As Raekwon puts the finishing touches on his upcoming release Shaolin vs. Wu-Tang, we asked the lyrical Chef to break down the Staten Island crews’ catalogue as well as his own solo works. Protect your neck, indeed. —Keith Murphy
Enter The Wu-Tang (36 Chambers) (1993)
There was always something to prove. When you think of us coming out with our first album we represented Staten Island, which is a combination of every borough that just happened to be across the waters. But we were always the borough that wasn’t really spoken about. That’s why representation was an important thing for us. We wanted to let brothers know it’s real over here. We know how to get down on the mic and we have our own style. To tell you the truth, we didn’t think we were doing anything groundbreaking at that time. We only knew that we believed in ourselves. I remember there were radio stations fronting on [our first single] “Protect Ya Neck.” It didn’t fit their program at that time because it sounded like a loud interruption [laughs]. When you think of hip-hop you think of a culture that’s uncontrollable.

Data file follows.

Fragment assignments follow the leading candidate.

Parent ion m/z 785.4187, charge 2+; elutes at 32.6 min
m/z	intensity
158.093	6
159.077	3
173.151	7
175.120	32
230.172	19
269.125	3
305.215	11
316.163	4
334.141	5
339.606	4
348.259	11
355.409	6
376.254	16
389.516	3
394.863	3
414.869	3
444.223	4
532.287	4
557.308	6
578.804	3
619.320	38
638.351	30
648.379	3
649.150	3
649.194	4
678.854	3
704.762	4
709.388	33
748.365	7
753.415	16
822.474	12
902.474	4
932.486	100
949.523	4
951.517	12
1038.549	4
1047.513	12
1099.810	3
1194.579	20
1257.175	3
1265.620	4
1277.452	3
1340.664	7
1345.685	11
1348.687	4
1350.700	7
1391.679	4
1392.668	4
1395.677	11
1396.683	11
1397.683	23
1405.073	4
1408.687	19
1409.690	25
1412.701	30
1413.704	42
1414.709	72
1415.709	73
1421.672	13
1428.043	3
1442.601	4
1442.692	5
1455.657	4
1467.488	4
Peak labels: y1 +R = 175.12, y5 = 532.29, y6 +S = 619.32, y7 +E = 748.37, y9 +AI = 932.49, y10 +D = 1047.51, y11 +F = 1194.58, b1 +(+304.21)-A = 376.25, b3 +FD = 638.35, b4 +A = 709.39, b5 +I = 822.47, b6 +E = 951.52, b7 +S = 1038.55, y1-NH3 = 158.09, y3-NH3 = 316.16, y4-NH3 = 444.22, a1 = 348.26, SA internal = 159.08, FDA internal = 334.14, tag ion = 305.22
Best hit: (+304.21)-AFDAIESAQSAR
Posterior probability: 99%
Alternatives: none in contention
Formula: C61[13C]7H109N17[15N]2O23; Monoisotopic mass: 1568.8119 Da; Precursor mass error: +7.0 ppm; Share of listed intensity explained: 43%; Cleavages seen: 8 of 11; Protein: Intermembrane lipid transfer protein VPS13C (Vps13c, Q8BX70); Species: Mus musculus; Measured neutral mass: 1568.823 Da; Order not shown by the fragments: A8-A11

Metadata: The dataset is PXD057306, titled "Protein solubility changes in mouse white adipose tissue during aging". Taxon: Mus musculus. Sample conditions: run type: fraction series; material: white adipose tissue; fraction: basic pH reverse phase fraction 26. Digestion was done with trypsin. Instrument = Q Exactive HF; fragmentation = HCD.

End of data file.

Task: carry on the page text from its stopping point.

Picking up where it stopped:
RZA had come with a musical chemistry that was good for us. But looking back, do you know how hard it was to get 9 brothers on a song? You would hear three or four MC’s and you would hear a posse cut here and there, but you were not hearing 9 MC’s throughout a whole album. We knew 36 Chambers was an experiment. But we already had it strategically mapped out. I made sure I was on the majority of the songs because I felt like this was the opportunity to express myself as an artist. You can hear it in my voice. I was thirsty. I felt like, “Oh, you haven’t heard shit yet. Wait til’ you hear our solo albums. You haven’t even heard Method Man’s album yet!” I was fighting for my dudes to win. It was about giving the next Wu-Tang Clan project value.